Saturday, January 1, 2011
Vanguard Revisited (Part I)
Vanguard TV-3 explodes shortly after launch, December 6, 1957. Photo source: NASA Images.
Pundits called it "flopnik," "kaputnik" and "sputternik." Time magazine suggested it be renamed Project Rearguard. Conventional wisdom regards it as one of the great national embarrassments of the 20th Century.
But does Project Vanguard deserve such derision?
A 2009 book titled Project Vanguard: The NASA History concluded that it was “a landmark on the unending road to new scientific knowledge.”
Paul Dickson is the author of Sputnik: The Shock of the Century. He wrote in the introduction to the Vanguard book, “Historic inaccuracy often prevails over the subtleties of what really happened and the blurred conventional wisdom today sees Vanguard as metaphoric of failure.”
The book was originally published in 1970 by the Smithsonian with the title, Vanguard: A History. The 2009 edition added Dickson's introduction and made slight corrections to the original text. The authors were Constance McLaughlin Green, a 1963 Pulitzer Prize winner in history, and Milton Lomask, who had written about the Guggenheim Foundation's subsidizing the pioneering research of Robert Goddard, the father of American rocketry.
They make a persuasive argument that Vanguard was smeared by the political hysteria of the era. Vanguard was never intended to be the front line of the Cold War with the Soviet Union. But if one looks at the history of the entire program and not just one launch, Vanguard's successes were a remarkable achievement for its time.
It all began with the International Geophysical Year. In 1952, the International Council of Scientific Unions proposed international scientific cooperation to study the Earth during an 18-month period from July 1957 through December 1958 that would coincide with a period of maximum solar activity.
The United States said it would particpate. So did the Soviet Union. To quote from the book:
While the American scientists in September 1954 did not discount the possible Russian challenge, some of them insisted that a satellite experiment must not assume such emphasis as to cripple or halt upper atmosphere research by means of sounding rockets.
The politics of the project were long and complicated; it's best to read the book for the details. In summary, the main issues were what experiment to perform, how much would it cost, who would pay for it, and who would have ultimate authority over the project.
Keep in mind that in the middle 1950s there was no civilian space program in the United States. Rocket development was the purview of the military. Dr. Wernher von Braun and his team of German scientists were working for the Army Ballistic Missile Agency in Huntsville, Alabama. The Naval Research Laboratory was doing the same for that military branch. The Air Force also was performing rocket research.
This posed a problem for both the civilian scientists designing the American project, and for the Eisenhower administration. How could the United States perform a peaceful scientific experiment in space using a military rocket intended as an intermediate range or intercontinental ballistic missile? But there was no escaping the fact that only the military had the capability of reaching space.
Proposals were solicited from the three military branches. It was decided to use the Navy's Viking program as the launch vehicle. Viking was a sounding rocket used for atmospheric research. On October 5, 1954, an NRL Viking rocket took the first picture of a hurricane and a tropical storm from an altitude of 100 miles.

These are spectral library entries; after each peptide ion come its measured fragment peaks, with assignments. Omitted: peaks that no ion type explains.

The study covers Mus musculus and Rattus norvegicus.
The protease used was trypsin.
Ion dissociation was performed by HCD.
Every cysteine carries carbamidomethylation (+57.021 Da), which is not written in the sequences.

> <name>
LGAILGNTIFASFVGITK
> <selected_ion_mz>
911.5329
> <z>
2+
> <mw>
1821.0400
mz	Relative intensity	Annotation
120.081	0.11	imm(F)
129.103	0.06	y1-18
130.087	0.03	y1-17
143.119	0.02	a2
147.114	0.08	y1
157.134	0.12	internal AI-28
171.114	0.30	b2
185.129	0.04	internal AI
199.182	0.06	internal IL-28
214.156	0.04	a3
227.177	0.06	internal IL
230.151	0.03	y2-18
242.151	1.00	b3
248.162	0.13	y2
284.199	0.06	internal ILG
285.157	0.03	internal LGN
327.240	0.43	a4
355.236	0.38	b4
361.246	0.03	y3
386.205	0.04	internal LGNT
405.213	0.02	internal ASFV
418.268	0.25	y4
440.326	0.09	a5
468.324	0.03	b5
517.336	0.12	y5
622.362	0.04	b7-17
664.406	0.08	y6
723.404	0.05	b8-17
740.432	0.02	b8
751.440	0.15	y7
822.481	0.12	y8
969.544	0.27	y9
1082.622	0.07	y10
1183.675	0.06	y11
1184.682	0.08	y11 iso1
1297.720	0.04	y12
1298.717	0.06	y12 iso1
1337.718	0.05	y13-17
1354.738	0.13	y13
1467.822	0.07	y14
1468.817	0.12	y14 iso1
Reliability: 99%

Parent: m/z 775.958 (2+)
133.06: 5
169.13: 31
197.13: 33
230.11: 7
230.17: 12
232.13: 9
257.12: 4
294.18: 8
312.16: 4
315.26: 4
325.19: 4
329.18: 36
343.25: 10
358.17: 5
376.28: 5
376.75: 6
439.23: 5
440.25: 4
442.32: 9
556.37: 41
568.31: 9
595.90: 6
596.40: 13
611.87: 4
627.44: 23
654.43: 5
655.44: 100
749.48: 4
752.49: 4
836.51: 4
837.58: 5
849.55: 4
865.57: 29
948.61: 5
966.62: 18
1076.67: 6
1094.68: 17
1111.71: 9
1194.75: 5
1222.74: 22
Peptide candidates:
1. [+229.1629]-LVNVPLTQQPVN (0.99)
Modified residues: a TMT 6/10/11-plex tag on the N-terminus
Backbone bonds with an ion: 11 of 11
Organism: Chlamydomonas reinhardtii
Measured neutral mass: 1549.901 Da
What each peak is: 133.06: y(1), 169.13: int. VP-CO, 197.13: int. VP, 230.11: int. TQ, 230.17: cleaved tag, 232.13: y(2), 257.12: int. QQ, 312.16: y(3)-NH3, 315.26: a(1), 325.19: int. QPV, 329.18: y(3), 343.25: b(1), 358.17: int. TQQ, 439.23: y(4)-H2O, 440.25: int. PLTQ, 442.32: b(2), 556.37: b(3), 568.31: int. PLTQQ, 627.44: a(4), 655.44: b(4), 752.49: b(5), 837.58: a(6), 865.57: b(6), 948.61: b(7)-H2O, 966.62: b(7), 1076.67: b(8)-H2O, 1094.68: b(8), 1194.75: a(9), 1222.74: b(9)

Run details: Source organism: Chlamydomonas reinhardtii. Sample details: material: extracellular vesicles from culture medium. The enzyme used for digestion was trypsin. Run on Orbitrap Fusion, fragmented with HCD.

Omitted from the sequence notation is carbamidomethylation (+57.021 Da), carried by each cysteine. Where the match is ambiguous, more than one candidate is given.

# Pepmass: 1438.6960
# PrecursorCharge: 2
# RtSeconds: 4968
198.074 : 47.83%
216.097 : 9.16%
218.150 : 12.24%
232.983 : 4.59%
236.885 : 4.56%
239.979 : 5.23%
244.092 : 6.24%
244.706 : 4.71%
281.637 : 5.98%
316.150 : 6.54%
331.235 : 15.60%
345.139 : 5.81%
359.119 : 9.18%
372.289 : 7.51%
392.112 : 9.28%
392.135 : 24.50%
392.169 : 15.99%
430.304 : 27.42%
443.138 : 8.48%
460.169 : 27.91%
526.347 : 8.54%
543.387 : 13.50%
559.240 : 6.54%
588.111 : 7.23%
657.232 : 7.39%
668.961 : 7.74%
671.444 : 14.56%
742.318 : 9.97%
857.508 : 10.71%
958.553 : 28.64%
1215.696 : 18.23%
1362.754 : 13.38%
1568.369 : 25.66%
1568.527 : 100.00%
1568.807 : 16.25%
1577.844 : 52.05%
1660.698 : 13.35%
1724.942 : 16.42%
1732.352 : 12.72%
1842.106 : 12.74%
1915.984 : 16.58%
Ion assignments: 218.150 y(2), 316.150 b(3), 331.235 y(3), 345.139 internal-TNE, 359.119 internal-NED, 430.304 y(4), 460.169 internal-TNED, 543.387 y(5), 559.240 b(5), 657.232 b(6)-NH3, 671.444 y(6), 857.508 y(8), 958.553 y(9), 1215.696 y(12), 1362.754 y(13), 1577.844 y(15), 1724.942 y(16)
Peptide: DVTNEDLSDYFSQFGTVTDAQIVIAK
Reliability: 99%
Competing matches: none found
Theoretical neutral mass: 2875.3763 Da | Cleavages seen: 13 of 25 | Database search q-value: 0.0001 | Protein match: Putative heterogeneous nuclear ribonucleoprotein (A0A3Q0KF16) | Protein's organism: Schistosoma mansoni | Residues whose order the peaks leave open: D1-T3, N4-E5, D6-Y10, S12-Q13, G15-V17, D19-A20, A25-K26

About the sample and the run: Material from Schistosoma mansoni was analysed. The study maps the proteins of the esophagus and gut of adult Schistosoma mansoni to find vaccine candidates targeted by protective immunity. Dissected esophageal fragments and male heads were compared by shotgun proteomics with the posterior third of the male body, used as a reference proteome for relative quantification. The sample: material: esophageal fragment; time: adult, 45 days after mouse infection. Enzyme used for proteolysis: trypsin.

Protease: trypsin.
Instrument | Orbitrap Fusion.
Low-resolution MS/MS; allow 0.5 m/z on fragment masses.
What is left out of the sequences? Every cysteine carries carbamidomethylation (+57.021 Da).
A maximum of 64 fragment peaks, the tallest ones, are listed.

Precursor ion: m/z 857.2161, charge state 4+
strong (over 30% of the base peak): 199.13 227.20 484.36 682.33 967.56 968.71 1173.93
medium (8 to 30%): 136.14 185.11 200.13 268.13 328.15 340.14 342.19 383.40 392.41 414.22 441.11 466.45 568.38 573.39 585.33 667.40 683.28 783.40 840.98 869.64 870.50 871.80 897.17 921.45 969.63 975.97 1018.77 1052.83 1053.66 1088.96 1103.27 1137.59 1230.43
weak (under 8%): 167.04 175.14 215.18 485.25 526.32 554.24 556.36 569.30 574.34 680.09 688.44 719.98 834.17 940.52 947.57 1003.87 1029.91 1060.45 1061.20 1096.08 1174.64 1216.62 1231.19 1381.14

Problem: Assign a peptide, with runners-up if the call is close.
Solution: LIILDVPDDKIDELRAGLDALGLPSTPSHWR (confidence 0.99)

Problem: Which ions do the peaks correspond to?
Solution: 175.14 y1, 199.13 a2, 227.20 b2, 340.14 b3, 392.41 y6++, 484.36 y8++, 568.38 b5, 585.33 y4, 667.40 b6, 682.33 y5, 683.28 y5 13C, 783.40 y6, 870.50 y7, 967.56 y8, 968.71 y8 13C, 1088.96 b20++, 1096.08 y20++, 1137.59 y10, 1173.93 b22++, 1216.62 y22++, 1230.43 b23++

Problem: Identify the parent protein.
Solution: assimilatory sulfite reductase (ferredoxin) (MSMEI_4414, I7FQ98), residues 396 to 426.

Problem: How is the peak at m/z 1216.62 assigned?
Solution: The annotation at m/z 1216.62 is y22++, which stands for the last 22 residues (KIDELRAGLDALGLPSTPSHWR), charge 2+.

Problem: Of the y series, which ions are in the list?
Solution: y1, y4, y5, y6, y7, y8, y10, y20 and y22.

Von Braun and the ABMA presented their own proposal, using a Jupiter rocket descended from the V-2 missiles brought over from Germany after World War II. These rockets were considered to be more powerful and were already established as a technology. So why wasn't the ABMA proposal chosen? "Conventional wisdom" has suggested many reasons. One was its link to von Braun and its Nazi heritage. Another was that the Jupiter was a military weapon, while Viking was a research rocket. The book suggests that it boiled down to the NRL making a much more impressive and detailed presentation, although most certainly there were many other competing factors, such as interagency rivalries and various political interests vying for control of the project.
One directive was clear — the Vanguard project was not to interfere with higher priority military research and development programs.
The 1957 newsreel reporting the failure of the Vanguard TV-3.
Vanguard's evolution suffered from the same problems that affect many nascent government cutting-edge technology projects to this day. Government officials and project scientists clashed with the private sector contractor, Glenn L. Martin. The factions fought for dominance. The rocket design had to be capable of lifting the payload's weight, but just what was the payload? That decision would come from the scientists. And the military at the Air Force Missile Testing Center in Cape Canaveral made it clear that Vanguard could not delay or interfere with other programs.
The Soviet Union, meanwhile, went about developing their IGY program. It wasn't exactly a secret. They didn't talk about it much either. But they did talk about it.
The authors wrote:
When the impending start of the IGY brought a number of internationally known scientists to the National Academy in June 1957, the presence of several eminent Russian astronomers and geophysicists added greatly to the interest of the occasion. Contrary to later popular hearsay in the United States, the Soviets talked of their plans, and I.P. Bardin turned over to Lloyd Berkner a document entitled “U.S.S.R. Rocket and Earth-Satellite Program for the IGY.”